An earlier version of this article was published in the On the Trail 2024 newsletter. Sign up to receive the newsletter in your inbox on Tuesday and Friday mornings here. To submit a question to next week’s Friday Mailbag, email

Hello, friends. This weekend marks six months since the October 7 attack on Israel. Deseret Magazine editor Jesse Hyde visited Kibbutz Be’eri, one of the attack’s epicenters. His account is worth your time.

3 things to know

  1. Abortion will be on the ballot in Florida this November, joining a host of other states — including Nevada and Arizona — whose voters may decide the legality of abortion during the presidential election. In Florida, the proposed amendment would bar restrictions on abortion before “fetal viability,” considered to be near the end of the second trimester. Read more here.
  2. Easter Sunday turned political when President Joe Biden acknowledged it as the “Transgender Day of Visibility,” leading to quick backlash from conservatives. In a rally in Green Bay on Tuesday, former President Donald Trump chided Biden for “total disrespect” for Christians, and he declared Election Day in November the “Christian visibility day.” The Biden administration noted that the Trans Day of Visibility has fallen on March 31 since its inception 15 years ago. More here.
  3. “Literally Anybody Else” is running for president. Seriously. A seventh grade math teacher legally changed his name to “Literally Anybody Else” and is working to gain ballot access in Texas. “I don’t care as much about winning the Oval Office, but it is important that the message gets through,” he said. More here.

The Big Idea

No Labels, no dice

For months now, the centrist political group No Labels has toyed with the possibility of running a presidential candidate. It fought to get ballot access in states across the country, including Utah. It leaked poll after poll that showed a “unity ticket” — an unnamed, moderate Republican and Democrat — could beat both Trump and Biden in November. And in early March, it showed the most promising sign yet: its delegates voted “unanimously” to move forward in identifying who, exactly, those candidates would be.

But on Thursday afternoon, it all came to a screeching halt. The Wall Street Journal jumped on the news first: “No Labels Will Abandon 2024 Presidential Campaign Effort.” The Journal cited “people familiar with the plans” who claimed the organization would announce its decision Monday. Within an hour, though, No Labels released its own statement, claiming it would only run a candidate if they had “a credible path to winning the White House.”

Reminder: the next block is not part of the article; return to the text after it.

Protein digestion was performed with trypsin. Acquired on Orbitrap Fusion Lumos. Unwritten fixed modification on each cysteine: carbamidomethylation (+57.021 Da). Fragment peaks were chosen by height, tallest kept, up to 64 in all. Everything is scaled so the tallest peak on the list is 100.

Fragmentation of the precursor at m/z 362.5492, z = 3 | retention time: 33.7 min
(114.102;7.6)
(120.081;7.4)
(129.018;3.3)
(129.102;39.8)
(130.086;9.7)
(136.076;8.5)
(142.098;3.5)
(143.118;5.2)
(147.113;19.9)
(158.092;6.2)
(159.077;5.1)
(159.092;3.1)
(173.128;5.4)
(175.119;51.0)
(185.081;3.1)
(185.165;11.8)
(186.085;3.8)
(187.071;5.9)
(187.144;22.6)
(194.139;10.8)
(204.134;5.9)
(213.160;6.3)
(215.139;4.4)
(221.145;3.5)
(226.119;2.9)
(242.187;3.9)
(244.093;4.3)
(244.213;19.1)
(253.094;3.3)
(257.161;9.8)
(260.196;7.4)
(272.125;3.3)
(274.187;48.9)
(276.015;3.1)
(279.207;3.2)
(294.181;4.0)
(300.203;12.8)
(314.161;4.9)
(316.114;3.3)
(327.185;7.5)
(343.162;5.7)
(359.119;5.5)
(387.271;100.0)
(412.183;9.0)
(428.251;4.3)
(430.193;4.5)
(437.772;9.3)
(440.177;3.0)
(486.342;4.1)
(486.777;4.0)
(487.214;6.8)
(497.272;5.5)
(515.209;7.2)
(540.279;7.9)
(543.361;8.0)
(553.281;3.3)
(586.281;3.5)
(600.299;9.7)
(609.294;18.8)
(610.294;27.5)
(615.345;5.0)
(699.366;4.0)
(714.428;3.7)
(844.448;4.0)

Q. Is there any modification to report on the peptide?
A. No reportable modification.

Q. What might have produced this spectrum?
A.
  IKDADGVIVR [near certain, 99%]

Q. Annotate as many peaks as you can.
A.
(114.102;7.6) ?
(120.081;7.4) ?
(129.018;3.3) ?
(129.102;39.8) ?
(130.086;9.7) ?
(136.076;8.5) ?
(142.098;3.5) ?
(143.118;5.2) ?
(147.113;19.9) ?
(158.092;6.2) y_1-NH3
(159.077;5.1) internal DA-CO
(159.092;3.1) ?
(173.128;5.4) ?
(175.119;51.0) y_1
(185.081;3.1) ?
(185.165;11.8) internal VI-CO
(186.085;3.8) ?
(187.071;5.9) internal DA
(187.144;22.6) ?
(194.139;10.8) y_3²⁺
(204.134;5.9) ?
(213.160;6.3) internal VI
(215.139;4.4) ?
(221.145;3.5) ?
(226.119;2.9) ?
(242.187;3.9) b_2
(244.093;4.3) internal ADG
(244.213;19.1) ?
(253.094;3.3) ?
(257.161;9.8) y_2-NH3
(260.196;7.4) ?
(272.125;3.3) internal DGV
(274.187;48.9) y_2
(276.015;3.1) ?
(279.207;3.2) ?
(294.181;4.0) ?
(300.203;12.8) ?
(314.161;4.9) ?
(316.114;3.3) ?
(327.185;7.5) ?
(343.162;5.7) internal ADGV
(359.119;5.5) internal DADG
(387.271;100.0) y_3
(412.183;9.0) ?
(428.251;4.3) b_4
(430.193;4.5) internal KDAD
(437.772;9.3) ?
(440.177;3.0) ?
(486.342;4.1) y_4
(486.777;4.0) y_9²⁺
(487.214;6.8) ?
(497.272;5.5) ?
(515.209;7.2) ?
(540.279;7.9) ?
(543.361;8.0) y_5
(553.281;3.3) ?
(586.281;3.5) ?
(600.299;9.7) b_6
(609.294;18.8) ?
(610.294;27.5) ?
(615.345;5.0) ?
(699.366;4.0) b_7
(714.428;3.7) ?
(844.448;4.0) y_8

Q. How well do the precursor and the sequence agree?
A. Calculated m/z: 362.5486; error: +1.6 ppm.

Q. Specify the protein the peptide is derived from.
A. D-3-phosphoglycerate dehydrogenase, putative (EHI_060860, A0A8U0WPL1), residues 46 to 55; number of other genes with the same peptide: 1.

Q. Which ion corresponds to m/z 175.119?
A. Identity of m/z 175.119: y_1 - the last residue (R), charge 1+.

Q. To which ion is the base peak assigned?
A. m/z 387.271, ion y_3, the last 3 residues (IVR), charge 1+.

“No such candidates emerged,” the statement read, “so the responsible course of action is for us to stand down.”

The news shouldn’t come as a surprise. In some ways, No Labels was doomed to fail: it was a grandiose vision that ran in direct contrast to the modus operandi, and it faced fire from all sides. MAGA Republicans feared they would pull away votes from Trump. More voices on the left said the same about Biden. In an election cycle where the two major party mechanisms showed incredible power, securing nominations for a historically unpopular incumbent and an even more unfavorable ex-president, the fact that No Labels’ third-party daydream lasted this long was improbable.

But the group was thriving off improbability. Well-intentioned improbability, sure — but its constant reassurances that Americans want a third option, and the conflation that Americans must then want their version of a third option, lacked real basis in fact.

Repeatedly, No Labels cited internal polling that showed a vast majority of Americans wanting their ticket. In an August meeting with the Deseret News, CEO Nancy Jacobson cited a poll of nearly 9,500 voters in eight swing states. Nearly two-thirds don’t think Trump should run for reelection. More than that say the same of Biden. 63% would consider voting for an unnamed “moderate independent candidate.”